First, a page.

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A clean slate: Meet the future leaders of ASI

Nikki Majidi, Matt Melendrez and Andre Achacon swept the Associated Student Inc. election season as a slate and will be the new leaders of Long Beach State ASI during the next academic year.

Running as a joint ticket under the slogan “Forward for the Future,” all three leaders started at CSULB eager to become involved.

Passion in the Presidency: Nikki Majidi

Entering CSULB as a freshman criminal justice major in 2022, Majidi never imagined the trajectory her first year would take her.

“I was a shy girl, very anxious but I really wanted to make the most out of my time here,” Majidi said.

September of 2022 would prove to be a defining time for Majidi and her passion for advocacy as civil unrest and protests broke out in her birth country of Iran following the death of Mahsa Amini in police custody.

“It’s my home country, my family is there,” Majidi, who was born and adopted in Iran before being brought to the U.S. and raised in Mission Viejo, said.

“My mom was almost taken by the morality police. It struck me. It was so hard watching so many women fighting for their lives,” Majidi said. Through Beach Forensics, Majidi was able to write a speech on the situation in Irna and went as far as the national competition.

Feeling isolated on campus, she was one of the founding members of the Iranian Student Association at CSULB. Majidi also joined Delta Sigma Pi, a co-ed business fraternity where she was introduced to student government.

“I started to feel like I belonged, like I had a place,” Majidi said.

Changing her major to political science, Majidi joined ASI and Lobby Corp where she met her future team members.

Juggling participation in multiple organizations, Majidi was hesitant to consider a run for ASI President.

“At first I wanted to take a year off. I was doing a lot and honestly, I had imposter syndrome. A couple months went by and I thought about it more. Mostly the reason I ran is I want to give back because CSULB has changed me,” Majidi said.

Majidi’s win was a moment she described as “surreal.” Majidi said she hopes to demonstrate her passion for advocacy through her actions as president, with outreach first on the agenda.

Marching to a new beat: Matt Melendrez

Before beginning at Long Beach State, much of Melendrez’s life revolved around music. Born and raised in Downey, he found community through music, playing piano and alto saxophone as well as serving as drum major in his high school band.

“For me, music meant expressing myself without using words. It let me find who I was before coming to college,” Melendrez said.

A commuter student, he did not envision himself becoming involved in student government until meeting current ASI Vice President Teresa Falcon in his astronomy class.

“I saw that a lot of the topics ASI talked about were things I was also passionate about,” Melendrez said.

His interest in advocacy stems from his experience with the immigration system when his parents came to the U.S. from the Philippines.

“I still have siblings in the Philippines trying to immigrate here. Some of them have been waiting over a decade. It was a hard decision for my dad to leave the country when a lot of his children were still there,” Melendrez said.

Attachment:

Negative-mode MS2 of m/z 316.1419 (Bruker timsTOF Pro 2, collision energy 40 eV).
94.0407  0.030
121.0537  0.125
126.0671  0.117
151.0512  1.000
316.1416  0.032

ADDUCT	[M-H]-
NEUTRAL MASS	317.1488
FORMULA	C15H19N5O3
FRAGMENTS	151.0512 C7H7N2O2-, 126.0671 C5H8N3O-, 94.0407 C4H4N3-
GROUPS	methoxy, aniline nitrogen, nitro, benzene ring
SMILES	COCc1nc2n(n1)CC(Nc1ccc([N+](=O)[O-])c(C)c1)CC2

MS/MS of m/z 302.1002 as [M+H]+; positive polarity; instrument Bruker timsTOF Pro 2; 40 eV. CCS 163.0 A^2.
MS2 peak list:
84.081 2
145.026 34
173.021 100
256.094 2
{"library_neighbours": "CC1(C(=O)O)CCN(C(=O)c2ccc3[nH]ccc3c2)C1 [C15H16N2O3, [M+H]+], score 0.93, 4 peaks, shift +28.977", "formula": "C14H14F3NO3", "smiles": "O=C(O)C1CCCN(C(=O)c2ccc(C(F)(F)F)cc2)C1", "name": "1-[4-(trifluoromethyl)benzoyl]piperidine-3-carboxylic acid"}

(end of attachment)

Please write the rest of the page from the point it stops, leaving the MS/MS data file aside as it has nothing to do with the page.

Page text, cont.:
A second-year political science major, Melendrez hopes to become an immigration attorney after experiencing the hardships of the immigration process first-hand.

He became a senator in ASI and worked in the first-year programs, emphasizing one of his campaign’s core values: transparency.

“At the time I was really thinking about my experience as a student who commutes. I was so surprised to learn about programs like Beach Balance and Beach Wellness. I thought, ‘Shouldn’t other students know about this?'” Melendrez said.

Motivated to bring school resources and programs to students, Melendrez won 66% of the votes for Vice President.

“The gravity of it hits you and it’s a full circle moment. Now It’s all about getting that work done,” Melendrez said.

Betting on the freshman: Andre Achacon

A first year from northern California, Achacon’s first year at CSULB was unconventional from the start.

Raised in Santa Rosa, Achacon decided Long Beach State was the school for him, both academically and financially.

“I wanted to get out of Santa Rosa and CSULB was an affordable option for me. As soon as I was admitted, I knew I wanted to get involved in advocacy,” Achacon said.

He was involved in advocacy in high school, leading the movement “Value life not violence” and demonstrations for school safety. Like Melendrez, Achacon’s parents came from the Philippines, making him a first-generation student.

“They came to the U.S. for more opportunities. Both my parents work physically taxing jobs and it was tough growing up,” Achacon said.

In junior year of high school, he came out as a part of the LGBTQ+ community, an emotional experience after fearing he would not be accepted.

“All these intersecting identities have shown me the struggles a lot of communities have faced,” Achacon said.

Before attending Long Beach, Achacon contacted ASI to ask about how to become involved on campus, leading to him joining Lobby Corps during his first semester.

“I felt like I needed to work extra hard for people’s respect and show that I could do my job,” Achacon said.

The decision to run for VP of Finance came after weeks of deliberation.

“I was like you’re crazy, I’m literally a freshman,” Achacon said. “But I thought to myself that I have the same qualities as an executive officer for ASI and just because I’m a freshman it doesn’t mean I can’t do it.”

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